CArrayAddElement(ptrArray, &iPtr);
// Params are for custom sorting; default is memcmp order.
CArraySort(ptrArray, NULL, NULL);
int **iPtrInArray = CArrayFind(ptrArray, anotherIntPtr);
// Either iPtrInArray == NULL (not found), or *iPtrInArray == anotherIntPtr (found).
CArrayRemoveDuplicates(ptrArray, NULL, NULL);
// Get the 10th int.
int i = *(int *)CArrayElement(ptrArray, 10);
// Remove the 5th element; calls free on it from our releaser.
CArrayRemoveElement(ptrArray, CArrayElement(ptrArray, 5));
// Done with array; deallocate it; calls free on each element for us.
// The calls to free are opt-in; we set this up by setting ptrArray->releaser above.

Even though CArray is so low-level, it’s fairly powerful. It’s also easy to memory manage if you follow the conventions that every CArrayNew is paired with a corresponding CArrayDelete; or CArrayInit paired with CArrayRelease if you want to handle the memory allocation yourself.

Getting CArray

CArray is now part of the moriarty library. Open source, Apache 2 license; free for use in personal or commercial products, including for redistribution (see the actual license for details).

To get the code just click on “Downloads” from moriarty’s github page. Unzip the downloaded file, and copy over CArray.{h,m} into your Xcode project.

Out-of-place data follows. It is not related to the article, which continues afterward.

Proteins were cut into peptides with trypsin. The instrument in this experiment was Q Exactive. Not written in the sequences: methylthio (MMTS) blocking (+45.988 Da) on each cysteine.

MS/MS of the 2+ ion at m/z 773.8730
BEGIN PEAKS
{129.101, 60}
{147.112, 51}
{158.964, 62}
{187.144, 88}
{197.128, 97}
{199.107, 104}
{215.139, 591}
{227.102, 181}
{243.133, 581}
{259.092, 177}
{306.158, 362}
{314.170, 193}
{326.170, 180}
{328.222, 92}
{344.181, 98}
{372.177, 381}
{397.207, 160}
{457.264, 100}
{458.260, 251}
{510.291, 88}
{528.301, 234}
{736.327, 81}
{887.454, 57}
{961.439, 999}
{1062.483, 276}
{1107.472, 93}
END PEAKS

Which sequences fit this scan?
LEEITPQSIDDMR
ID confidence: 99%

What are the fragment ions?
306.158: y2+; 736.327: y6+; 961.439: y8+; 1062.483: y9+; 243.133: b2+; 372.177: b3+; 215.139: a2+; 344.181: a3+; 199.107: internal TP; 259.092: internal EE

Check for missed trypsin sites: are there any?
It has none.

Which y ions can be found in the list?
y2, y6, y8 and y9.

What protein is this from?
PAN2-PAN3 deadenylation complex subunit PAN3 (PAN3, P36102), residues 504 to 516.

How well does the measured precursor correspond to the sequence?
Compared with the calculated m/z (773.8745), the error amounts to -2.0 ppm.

Long after writing this code, I learned that cocos2d already has something extremely similar. I basically rewrote ccArray from cocos2d. (Honestly, I’m sure things just like this have existed since the beginning of C. It’s a ridiculously common use case.) Now, there is some contention about the speed of ccArray in cocos2d. For example, this post argues that it’s unfair to count the NSNumber wrapping time against NSMutableArray. Well, technically that’s true. But if you have some time-critical code dealing with arrays of floats, the CArray approach is going to be much faster than the NSMutableArray approach overall (reference). So, in the end, I think the wrapping & unwrapping time is important, although maybe some people won’t want to think of that as part of NSMutableArray’s performance.

There’s also questions of NSMutableArray’s cleverness. I don’t know the implementation details, but based on others’ performance measurements, NSMutableArray does intelligent things under the hood. I don’t know what it does. For some operations, like inserting a new first element to the array repeatedly, NSMutableArray is much faster than CArray. But, if you’re in a position where you need something faster than NSMutableArray, then you need to understand the time complexity of each CArray operation so you can use it optimally — meaning, avoid slow thing like inserting elements at the beginning.

I added this last bit just to basically cover my butt and say “hey guys, I know about cocos2d’s array stuff. Yep, it’s similar.” Also CArray has fast custom sorting, duplicate-elimination, and binary search (which I don’t think ccArray has right now). Holla.